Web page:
Radiation shielding materials and radiation scatter effects for interventional radiology (IR) physicians

  1. Get@NRC: Radiation shielding materials and radiation scatter effects for interventional radiology (IR) physicians (Opens in a new window)
DOIResolve DOI: http://doi.org/10.1118/1.4730504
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Journal titleMedical Physics
Pages45374546; # of pages: 10
Subjectarticle; equipment; equipment design; human; instrumentation; interventional radiology; materials; materials testing; methodology; physician; radiation injury; radiation protection; radiation scattering; Equipment Design; Equipment Failure Analysis; Humans; Manufactured Materials; Materials Testing; Physicians; Radiation Injuries; Radiation Protection; Radiography, Interventional; Scattering, Radiation
AbstractPurpose: To measure the attenuation effectiveness and minimize the weight of new non-Pb radiation shielding materials used for radiation protection by interventional radiology (IR) physicians, to compare the accuracy of the different standard measurement geometries of these materials, and to determine x-ray qualities that correspond to the scattered radiation that IR physicians typically encounter. Methods: Radiation attenuation capabilities of non-Pb materials were investigated. Typically, most studies of non-Pb materials have focused on the attenuating properties of metal powders. In this study, layers of materials incorporating non-Pb powdered compounds such as Bi2O 3, Gd2O3, and BaSO4 were measured individually, as bilayers, and as a Bi2O3-loaded hand cream. Attenuation measurements were performed in narrow-beam (fluorescence excluded) and broad beam (fluorescence included) geometries, demonstrating that these different geometries provided significantly different results. The Monte Carlo (MC) program EGSnrc was used to calculate the resulting spectra after attenuation by radiation shielding materials, and scattered x-ray spectra after 90° scattering of eight ASTM Standard primary x-ray beams. Surrogate x-ray qualities that corresponded to these scattered spectra were tabulated. Results: Radiation shielding materials incorporating Bi2O3 were found to provide equivalent or superior attenuation compared with commercial Pb-based and non-Pb materials across the 60-130 kVp energy range. Measurements were made for single layers of the Bi2O3 compound and for bilayers where the ordering was low atomic number (Z) layer closest to x-ray sourcehigh Z (Bi2O3) layer farthest from the x-ray source. Narrow-beam Standard test methods which do not include the contribution from fluorescence overestimated the attenuating capabilities of Pb and non-Pb materials. Measurements of a newly developed, quick-drying, and easily removable Bi2O3-loaded hand cream demonstrated better attenuation capabilities than commercial Bi2O3-loaded gloves. Scattered radiation measurements and MC simulations illustrated that the spectra resulting from 90° scattering of primary x-ray beam qualities can be approximated by surrogate x-ray qualities which are more representative of the radiation actually encountered by IR physicians. A table of surrogate qualities of the eight ASTM F2547-06 Standard qualities was compiled. Conclusions: New non-Pb compound materials, particularly single layers or bilayers incorporating Bi2O3, can reduce the weight of radiation protection materials while providing equivalent or better protection compared to Pb-based materials. Attenuation measurements in geometries that exclude the contribution from fluorescence substantially underestimate the quantity of transmitted radiation. A new Bi2O3-loaded hand cream demonstrated a novel and effective approach for hand protection. Standard testing protocols for radiation protection materials used by IR physicians specify a wider kVp range than is necessary. A more realistic range would acknowledge the lower kVp resulting from scatter and allow IR physicians to confidently utilize lighter-weight materials while still receiving adequate protection. Standards protocols incorporating the adjustments described in this work would maintain the safety of IR personnel and lessen the physical repercussions of long hours wearing unnecessarily heavy radiation protection garments. © 2012 American Association of Physicists in Medicine.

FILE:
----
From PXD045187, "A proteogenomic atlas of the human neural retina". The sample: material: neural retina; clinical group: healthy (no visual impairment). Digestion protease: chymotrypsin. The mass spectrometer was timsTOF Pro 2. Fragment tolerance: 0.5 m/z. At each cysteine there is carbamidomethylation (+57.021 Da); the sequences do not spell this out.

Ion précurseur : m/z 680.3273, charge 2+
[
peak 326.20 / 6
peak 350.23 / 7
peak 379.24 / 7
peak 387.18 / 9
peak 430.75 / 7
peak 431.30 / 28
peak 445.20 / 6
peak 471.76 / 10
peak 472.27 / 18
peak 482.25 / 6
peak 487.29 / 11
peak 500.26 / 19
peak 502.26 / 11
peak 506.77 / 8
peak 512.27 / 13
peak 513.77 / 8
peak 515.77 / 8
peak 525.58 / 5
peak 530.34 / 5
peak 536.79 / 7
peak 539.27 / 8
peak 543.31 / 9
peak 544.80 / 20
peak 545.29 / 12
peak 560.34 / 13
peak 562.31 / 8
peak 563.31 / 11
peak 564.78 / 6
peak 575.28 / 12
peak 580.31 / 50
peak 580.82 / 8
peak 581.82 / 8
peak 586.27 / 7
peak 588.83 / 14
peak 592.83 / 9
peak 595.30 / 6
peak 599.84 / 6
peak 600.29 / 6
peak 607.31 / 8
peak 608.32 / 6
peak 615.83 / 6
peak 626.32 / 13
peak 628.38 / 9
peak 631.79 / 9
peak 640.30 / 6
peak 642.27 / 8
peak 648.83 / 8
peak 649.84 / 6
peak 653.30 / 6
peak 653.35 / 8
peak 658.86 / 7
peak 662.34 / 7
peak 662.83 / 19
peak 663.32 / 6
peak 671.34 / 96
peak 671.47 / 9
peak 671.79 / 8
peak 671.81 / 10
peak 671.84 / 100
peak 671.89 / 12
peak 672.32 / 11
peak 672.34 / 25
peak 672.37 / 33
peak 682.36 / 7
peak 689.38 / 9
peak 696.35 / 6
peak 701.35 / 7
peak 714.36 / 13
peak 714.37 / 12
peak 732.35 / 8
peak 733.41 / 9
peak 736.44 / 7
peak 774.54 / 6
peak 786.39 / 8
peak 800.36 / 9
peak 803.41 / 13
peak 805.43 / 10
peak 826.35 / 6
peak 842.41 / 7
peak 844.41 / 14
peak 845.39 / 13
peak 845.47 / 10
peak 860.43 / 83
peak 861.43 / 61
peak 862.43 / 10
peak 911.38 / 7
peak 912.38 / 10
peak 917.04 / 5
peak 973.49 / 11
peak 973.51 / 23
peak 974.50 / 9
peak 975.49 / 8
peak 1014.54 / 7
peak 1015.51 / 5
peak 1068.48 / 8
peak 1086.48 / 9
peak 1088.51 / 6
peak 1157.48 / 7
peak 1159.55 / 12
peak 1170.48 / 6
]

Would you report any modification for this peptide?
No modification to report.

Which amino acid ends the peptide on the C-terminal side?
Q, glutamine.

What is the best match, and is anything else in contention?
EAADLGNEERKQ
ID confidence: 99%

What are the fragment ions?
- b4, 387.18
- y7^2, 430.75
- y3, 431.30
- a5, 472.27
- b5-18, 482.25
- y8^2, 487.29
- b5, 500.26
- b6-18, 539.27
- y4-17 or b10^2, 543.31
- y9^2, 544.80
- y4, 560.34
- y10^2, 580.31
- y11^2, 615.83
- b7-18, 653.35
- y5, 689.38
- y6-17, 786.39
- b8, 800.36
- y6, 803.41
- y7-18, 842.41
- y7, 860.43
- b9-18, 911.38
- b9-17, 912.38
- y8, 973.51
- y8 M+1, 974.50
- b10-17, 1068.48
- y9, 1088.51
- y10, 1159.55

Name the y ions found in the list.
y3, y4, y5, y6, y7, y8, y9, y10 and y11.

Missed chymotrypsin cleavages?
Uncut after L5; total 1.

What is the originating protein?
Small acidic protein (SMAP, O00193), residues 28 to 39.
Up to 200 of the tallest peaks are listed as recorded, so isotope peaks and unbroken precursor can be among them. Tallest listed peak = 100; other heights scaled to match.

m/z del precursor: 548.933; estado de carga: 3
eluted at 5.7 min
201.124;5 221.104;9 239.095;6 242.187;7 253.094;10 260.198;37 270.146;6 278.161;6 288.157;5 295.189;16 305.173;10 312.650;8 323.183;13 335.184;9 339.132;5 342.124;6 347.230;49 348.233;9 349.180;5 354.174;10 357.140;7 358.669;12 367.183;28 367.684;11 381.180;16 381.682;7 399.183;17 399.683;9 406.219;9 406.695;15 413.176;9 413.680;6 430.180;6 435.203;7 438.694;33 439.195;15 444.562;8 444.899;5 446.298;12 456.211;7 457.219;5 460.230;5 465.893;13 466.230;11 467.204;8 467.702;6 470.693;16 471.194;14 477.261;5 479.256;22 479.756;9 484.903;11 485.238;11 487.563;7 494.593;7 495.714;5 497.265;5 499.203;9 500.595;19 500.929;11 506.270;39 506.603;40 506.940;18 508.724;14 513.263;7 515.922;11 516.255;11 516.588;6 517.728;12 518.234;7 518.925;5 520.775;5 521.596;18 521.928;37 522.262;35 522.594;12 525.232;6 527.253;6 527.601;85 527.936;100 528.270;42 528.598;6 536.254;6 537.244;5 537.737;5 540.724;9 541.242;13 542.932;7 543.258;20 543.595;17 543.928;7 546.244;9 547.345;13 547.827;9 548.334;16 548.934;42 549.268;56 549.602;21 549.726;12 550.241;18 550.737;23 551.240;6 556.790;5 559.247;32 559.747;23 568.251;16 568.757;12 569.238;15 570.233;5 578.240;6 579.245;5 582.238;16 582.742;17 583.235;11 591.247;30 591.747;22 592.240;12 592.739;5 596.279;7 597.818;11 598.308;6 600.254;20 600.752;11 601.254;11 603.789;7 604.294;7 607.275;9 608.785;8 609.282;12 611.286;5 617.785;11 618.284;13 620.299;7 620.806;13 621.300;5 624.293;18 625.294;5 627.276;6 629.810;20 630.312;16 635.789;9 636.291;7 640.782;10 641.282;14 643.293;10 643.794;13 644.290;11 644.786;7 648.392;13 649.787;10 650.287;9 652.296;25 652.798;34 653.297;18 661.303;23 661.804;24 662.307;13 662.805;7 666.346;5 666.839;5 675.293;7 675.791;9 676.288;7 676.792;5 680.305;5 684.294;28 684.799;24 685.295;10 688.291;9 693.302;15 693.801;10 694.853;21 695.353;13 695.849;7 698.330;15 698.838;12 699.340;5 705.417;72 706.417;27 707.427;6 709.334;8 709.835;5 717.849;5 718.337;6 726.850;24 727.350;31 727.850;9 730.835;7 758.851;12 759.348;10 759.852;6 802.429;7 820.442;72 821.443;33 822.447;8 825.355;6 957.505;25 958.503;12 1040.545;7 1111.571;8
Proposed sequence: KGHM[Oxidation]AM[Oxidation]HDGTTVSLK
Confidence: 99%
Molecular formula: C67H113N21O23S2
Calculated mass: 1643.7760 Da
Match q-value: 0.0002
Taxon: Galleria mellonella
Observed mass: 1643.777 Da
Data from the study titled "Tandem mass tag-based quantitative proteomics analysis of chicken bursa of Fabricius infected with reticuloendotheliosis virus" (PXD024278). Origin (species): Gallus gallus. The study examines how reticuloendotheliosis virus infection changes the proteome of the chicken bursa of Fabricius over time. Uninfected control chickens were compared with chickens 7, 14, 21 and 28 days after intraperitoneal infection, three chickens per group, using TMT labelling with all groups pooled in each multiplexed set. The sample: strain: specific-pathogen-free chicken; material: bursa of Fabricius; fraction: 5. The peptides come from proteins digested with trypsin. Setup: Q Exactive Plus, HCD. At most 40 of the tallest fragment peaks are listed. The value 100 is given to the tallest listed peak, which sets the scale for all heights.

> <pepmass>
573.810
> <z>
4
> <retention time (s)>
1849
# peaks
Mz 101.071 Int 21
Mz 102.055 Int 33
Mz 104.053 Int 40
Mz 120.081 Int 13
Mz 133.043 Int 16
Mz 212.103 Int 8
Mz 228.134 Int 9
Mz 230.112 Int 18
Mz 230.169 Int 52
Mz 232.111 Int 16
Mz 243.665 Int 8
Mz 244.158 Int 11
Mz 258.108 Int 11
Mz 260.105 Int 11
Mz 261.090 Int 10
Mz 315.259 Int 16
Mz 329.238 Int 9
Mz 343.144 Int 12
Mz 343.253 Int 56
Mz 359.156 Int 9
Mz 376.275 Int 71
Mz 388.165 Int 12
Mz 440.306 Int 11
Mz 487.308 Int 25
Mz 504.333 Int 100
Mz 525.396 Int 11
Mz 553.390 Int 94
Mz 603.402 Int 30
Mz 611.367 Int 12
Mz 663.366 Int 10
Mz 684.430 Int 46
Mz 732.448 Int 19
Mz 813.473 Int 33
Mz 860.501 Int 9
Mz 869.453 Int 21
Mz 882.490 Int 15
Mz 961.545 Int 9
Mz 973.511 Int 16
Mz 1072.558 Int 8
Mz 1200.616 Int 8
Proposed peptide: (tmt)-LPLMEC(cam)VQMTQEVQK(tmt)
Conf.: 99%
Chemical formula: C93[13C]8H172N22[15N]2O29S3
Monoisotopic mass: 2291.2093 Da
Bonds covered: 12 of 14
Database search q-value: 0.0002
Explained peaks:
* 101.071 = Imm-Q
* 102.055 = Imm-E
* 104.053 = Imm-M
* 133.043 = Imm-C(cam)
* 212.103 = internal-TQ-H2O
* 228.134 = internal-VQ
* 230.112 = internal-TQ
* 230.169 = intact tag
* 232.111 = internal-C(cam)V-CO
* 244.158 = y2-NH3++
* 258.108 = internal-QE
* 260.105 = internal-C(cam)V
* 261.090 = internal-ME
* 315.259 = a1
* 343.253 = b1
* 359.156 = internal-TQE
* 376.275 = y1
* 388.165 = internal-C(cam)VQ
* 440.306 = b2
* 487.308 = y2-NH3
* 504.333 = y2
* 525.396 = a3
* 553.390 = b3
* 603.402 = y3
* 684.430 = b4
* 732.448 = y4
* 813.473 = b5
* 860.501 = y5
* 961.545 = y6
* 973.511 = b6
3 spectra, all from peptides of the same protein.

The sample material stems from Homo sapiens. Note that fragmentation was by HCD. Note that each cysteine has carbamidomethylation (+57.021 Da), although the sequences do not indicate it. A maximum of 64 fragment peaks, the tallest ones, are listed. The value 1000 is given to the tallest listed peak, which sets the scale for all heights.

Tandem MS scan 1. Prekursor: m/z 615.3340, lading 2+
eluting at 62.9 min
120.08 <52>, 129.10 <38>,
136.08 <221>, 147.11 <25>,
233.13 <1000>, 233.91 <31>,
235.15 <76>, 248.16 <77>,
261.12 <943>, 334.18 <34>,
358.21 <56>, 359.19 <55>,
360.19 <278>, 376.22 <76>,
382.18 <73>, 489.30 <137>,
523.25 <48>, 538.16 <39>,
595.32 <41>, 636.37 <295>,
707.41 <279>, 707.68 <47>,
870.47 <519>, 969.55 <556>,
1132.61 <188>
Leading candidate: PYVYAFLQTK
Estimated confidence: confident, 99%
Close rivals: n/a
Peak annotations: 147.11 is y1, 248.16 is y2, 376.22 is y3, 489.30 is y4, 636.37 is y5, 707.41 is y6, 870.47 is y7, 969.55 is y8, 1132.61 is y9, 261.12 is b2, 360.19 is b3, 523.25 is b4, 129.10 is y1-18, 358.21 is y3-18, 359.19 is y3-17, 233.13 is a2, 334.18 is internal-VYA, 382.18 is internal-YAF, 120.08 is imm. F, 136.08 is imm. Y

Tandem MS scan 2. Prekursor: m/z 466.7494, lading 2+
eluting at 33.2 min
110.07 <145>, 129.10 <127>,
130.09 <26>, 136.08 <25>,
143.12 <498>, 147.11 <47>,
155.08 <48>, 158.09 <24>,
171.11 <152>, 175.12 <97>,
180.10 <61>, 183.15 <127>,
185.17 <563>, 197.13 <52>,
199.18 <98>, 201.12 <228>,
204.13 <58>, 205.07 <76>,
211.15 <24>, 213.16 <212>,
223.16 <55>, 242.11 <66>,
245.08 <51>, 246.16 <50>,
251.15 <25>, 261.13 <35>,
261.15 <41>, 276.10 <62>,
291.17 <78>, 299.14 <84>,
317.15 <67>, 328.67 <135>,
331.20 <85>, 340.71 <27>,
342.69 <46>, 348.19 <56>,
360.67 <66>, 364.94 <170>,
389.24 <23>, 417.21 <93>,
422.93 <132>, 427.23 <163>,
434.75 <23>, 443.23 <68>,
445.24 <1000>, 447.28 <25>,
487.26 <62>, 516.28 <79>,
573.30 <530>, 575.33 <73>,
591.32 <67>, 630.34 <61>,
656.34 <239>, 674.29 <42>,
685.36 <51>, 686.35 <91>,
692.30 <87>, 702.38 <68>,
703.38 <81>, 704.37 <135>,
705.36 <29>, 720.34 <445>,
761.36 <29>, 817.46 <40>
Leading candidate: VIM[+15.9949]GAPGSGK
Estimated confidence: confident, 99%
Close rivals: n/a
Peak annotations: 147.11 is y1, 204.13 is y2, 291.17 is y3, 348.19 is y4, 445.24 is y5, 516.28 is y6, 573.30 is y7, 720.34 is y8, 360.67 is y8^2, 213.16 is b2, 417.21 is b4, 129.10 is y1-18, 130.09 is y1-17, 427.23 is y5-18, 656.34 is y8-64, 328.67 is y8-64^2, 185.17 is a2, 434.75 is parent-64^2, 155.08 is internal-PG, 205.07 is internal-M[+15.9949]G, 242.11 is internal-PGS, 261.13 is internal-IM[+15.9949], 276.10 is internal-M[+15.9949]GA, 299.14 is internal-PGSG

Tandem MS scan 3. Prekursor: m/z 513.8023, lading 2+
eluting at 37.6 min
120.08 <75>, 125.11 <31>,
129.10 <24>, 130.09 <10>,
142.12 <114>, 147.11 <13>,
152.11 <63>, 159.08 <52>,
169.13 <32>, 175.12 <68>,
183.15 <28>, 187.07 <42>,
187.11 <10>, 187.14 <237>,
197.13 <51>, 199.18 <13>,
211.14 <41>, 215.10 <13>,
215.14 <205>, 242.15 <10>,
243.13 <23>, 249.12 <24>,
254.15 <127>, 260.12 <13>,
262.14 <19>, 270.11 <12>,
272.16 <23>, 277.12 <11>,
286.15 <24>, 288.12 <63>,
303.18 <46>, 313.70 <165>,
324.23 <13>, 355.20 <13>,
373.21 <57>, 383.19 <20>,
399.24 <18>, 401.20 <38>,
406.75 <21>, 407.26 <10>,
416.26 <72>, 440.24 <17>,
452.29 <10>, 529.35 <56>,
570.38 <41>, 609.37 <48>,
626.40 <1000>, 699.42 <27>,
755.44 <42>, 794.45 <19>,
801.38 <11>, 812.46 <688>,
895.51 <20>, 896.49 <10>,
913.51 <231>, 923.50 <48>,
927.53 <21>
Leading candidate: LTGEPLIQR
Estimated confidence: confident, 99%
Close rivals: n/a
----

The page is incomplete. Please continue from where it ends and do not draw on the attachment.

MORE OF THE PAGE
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AffiliationNational Research Council Canada (NRC-CNRC); NRC Institute for National Measurement Standards (INMS-IENM)
Peer reviewedYes
NPARC number21269498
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Record identifier9bb21421-a952-4a2f-92a9-deee737ef310
Record created2013-12-12
Record modified2016-05-09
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